Webinar hosted by Roger Wilkinson with Adele Pavlidis, Catherine Palmer & Suzanne Schrijnder each presenting on their area of expertise to the topic, 'Sport, leisure and the #newnormal: sociological insights for developing an agenda for change'. December 10, 12:30pm - 1:30pm AEST, via Zoom https://us02web.zoom.us/j/87109169257.
Steven Threadgold (2020) Bourdieu and Affect: Towards a Theory of Affective Affinities, Bristol University Press
| Steven Threadgold’s study represents the first comprehensive engagement of Pierre Bourdieu’s influential sociology with affect theory. |
With empirical research and examples from sociology, it develops a theory of “Affective Affinities,” deepening our understanding of how everyday moments contribute to the construction and remaking of social class and aspects of inequalities. It identifies new ways to consider the strengths and weaknesses of Bourdieusian principles and their interaction with new developments in social theory.
This is a stimulating read for students, researchers and academics across studies in youth, education, labour markets, pop culture, media, consumption and taste. Read on...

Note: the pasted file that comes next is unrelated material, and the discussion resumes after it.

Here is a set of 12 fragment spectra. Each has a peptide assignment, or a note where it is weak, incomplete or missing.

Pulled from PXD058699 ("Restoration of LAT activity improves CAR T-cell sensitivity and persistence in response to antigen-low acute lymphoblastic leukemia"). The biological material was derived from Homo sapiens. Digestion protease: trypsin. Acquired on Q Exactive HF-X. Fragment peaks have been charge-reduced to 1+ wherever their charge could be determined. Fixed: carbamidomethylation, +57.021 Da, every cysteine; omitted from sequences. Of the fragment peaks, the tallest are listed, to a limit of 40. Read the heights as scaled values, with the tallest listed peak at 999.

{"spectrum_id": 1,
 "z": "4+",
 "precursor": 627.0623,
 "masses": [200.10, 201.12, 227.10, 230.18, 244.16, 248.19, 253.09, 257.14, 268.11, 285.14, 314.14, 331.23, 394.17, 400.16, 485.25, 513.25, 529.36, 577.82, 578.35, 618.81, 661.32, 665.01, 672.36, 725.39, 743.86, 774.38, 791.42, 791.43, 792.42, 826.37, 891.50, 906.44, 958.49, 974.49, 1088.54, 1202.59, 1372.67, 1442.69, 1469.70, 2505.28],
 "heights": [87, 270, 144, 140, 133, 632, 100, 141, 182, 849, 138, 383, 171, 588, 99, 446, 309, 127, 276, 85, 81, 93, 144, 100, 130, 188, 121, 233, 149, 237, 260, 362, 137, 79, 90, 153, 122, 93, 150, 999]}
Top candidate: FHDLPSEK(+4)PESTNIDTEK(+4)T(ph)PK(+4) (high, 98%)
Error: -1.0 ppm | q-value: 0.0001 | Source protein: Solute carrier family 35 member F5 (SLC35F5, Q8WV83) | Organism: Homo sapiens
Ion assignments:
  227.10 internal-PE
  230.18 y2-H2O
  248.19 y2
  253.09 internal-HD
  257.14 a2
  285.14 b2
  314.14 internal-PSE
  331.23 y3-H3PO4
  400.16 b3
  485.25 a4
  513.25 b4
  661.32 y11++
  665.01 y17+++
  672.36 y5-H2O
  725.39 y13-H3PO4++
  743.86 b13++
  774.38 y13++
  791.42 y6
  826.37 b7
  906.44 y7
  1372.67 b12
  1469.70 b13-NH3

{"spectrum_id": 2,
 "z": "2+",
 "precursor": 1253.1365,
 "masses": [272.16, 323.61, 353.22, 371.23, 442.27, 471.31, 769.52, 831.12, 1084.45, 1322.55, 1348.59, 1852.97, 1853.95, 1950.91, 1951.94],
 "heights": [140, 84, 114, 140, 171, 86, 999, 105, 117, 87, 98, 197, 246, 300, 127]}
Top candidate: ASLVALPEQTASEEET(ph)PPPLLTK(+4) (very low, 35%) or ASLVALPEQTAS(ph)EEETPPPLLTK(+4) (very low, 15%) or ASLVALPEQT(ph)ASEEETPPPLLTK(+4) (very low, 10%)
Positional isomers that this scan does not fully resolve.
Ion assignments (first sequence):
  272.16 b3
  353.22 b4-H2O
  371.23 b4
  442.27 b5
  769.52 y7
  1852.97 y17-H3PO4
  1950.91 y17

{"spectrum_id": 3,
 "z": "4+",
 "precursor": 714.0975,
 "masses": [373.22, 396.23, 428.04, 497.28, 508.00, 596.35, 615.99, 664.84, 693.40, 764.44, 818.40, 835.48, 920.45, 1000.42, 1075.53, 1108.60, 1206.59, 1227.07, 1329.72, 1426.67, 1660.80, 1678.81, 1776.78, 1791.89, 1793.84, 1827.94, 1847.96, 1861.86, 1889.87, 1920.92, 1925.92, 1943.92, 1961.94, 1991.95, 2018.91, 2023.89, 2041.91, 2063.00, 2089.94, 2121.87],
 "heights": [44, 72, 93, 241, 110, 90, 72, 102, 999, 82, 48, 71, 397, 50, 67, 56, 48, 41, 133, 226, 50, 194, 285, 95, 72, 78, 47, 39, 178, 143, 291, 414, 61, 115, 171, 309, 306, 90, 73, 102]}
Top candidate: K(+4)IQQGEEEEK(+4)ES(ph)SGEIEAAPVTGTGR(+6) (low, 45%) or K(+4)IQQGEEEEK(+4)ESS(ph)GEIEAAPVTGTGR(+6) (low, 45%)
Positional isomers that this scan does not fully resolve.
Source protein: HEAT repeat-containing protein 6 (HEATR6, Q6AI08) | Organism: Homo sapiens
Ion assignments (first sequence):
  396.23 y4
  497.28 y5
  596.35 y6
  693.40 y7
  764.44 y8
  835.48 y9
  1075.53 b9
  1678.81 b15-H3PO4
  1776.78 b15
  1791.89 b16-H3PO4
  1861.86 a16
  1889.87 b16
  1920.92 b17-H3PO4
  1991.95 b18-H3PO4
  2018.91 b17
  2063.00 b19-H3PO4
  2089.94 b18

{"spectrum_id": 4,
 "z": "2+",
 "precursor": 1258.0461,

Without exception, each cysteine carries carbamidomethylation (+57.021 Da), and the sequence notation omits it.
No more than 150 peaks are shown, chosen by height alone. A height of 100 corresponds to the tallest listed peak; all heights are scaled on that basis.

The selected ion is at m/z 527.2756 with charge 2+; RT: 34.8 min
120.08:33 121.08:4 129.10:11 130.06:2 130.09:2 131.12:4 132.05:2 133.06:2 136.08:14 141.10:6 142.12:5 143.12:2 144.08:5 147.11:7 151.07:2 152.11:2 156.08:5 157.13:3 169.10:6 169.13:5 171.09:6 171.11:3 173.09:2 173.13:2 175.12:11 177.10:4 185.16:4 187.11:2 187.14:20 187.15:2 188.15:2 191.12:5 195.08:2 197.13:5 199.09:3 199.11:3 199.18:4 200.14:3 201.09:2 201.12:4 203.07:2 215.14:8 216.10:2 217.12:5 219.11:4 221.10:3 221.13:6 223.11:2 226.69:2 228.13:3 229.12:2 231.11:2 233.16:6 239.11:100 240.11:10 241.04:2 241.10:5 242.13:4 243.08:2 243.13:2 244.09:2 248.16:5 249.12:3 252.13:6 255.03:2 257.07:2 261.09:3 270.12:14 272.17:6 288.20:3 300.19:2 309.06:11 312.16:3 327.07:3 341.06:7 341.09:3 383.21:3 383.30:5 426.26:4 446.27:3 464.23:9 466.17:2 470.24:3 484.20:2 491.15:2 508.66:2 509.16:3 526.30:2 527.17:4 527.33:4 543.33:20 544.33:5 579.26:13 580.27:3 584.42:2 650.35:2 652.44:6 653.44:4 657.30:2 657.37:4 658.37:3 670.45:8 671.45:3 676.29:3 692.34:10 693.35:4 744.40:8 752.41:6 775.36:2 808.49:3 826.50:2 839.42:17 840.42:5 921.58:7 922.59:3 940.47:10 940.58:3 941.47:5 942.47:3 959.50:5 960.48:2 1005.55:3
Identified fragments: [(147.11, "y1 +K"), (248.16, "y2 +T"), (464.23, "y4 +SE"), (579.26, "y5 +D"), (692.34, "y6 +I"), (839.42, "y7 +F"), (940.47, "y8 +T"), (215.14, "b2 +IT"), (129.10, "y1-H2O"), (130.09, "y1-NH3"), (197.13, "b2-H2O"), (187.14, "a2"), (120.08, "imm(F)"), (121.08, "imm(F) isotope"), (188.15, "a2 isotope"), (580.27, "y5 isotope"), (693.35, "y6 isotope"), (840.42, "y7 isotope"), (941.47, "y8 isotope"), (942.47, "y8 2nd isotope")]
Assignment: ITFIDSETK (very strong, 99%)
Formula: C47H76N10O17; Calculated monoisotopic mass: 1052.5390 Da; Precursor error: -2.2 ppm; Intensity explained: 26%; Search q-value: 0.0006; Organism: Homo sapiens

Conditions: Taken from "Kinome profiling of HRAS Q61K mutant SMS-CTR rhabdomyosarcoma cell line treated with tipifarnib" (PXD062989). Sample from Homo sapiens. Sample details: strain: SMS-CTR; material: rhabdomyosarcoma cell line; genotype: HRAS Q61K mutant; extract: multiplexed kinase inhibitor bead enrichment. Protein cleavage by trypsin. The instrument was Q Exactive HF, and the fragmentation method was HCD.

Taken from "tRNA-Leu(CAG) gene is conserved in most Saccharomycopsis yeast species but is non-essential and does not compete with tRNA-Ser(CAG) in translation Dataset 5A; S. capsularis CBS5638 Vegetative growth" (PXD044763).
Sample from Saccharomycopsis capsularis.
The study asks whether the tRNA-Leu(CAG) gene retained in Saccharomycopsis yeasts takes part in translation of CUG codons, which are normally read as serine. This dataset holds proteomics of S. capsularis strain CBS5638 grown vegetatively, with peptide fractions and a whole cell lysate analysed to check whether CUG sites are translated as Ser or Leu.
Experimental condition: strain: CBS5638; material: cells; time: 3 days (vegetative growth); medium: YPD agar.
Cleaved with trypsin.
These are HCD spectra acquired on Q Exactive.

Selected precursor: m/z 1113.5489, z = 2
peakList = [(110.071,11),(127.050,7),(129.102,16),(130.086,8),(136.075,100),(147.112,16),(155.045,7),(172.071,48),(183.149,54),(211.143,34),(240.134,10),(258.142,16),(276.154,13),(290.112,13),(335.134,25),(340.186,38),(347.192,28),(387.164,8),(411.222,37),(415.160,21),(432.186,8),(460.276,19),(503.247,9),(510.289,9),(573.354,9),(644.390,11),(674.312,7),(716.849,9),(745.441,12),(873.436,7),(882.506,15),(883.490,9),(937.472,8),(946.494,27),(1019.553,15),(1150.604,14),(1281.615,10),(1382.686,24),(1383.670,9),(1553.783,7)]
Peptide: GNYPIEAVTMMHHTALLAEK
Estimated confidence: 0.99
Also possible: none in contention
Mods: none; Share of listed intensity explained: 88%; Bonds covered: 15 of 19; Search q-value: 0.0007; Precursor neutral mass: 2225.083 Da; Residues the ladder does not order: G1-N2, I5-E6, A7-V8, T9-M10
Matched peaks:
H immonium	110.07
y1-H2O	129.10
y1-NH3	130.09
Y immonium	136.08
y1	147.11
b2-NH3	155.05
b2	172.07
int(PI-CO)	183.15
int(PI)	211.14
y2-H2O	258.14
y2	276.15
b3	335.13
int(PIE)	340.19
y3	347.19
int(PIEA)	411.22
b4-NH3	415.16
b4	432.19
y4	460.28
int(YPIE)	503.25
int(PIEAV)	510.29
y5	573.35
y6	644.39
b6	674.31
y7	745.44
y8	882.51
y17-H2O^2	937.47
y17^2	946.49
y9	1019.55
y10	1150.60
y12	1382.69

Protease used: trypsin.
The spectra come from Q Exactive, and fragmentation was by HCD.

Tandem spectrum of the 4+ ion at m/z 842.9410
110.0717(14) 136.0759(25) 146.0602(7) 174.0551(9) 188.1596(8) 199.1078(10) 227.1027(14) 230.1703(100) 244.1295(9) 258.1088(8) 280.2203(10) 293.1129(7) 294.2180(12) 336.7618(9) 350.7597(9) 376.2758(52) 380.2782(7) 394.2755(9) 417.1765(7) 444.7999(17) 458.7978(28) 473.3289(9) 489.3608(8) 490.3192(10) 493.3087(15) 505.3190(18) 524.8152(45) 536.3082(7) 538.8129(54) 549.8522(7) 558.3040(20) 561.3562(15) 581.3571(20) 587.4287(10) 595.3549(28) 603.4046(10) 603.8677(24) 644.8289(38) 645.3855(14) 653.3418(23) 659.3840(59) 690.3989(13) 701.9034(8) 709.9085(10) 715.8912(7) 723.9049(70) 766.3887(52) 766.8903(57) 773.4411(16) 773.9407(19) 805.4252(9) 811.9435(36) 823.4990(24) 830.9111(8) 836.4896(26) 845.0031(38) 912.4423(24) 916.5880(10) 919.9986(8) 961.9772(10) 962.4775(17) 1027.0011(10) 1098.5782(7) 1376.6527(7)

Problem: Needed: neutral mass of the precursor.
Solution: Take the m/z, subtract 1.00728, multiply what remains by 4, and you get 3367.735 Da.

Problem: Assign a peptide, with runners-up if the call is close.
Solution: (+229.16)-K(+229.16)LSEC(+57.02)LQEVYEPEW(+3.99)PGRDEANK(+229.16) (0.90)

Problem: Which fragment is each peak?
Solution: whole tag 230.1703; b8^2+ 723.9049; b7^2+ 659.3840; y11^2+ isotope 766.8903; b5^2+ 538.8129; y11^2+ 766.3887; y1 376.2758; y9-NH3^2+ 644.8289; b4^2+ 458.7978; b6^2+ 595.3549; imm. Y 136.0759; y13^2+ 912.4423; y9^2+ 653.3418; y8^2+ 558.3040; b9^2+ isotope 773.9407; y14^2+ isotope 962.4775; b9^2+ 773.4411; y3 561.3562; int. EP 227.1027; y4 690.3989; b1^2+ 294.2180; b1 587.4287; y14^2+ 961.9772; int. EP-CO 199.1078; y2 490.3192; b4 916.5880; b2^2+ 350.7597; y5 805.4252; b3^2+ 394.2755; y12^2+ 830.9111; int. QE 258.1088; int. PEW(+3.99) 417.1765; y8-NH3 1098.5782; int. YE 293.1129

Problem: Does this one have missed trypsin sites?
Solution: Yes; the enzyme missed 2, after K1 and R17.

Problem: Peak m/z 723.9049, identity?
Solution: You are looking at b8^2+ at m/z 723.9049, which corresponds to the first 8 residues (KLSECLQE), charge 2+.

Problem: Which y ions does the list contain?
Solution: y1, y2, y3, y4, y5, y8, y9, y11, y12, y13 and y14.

| |Fisher, C. A., Rudkin, N., Withiel, T. D., May, A., Barson, E., Allen, B., O'Brien, E., & Willis, K. (2020). Assisting patients experiencing family violence: A survey of training levels, perceived knowledge, and confidence of clinical staff in a large metropolitan hospital. Women’s Health. https://doi.org/10.1177/1745506520926051
| | Muir, K., Powell, A., Flanagan, K., Stone, W., Tually, S., Faulkner, D., Hartley, C., Pawson, H. (2020) ‘A pathway to where?’ Inquiry into understanding and reimagining social housing pathways, AHURI Final Report No. 332, Australian Housing and Urban Research Institute Limited, Melbourne, https://www.ahuri.edu.au/research/final-reports/332, doi:10.18408/ahuri-7118001.
|Raewyn Connell (2020) A Sociological Playlist. The Sociological Review, July 24. |
Postgraduate Impact & Engagement Award
This new annual award recognises the impact and engagement of a Postgraduate TASA member’s scholarship that is of high social value to Australian society and/or sociology. This award is not limited to publications but also to outstanding contributions in teaching, community work and non-traditional academic outputs. The award seeks to value and encourage an understanding of scholarship and impact that extends beyond publication and citation metrics. This award draws on the Boyer model of scholarship recognising the value of Discovery, Integration, Application and Teaching.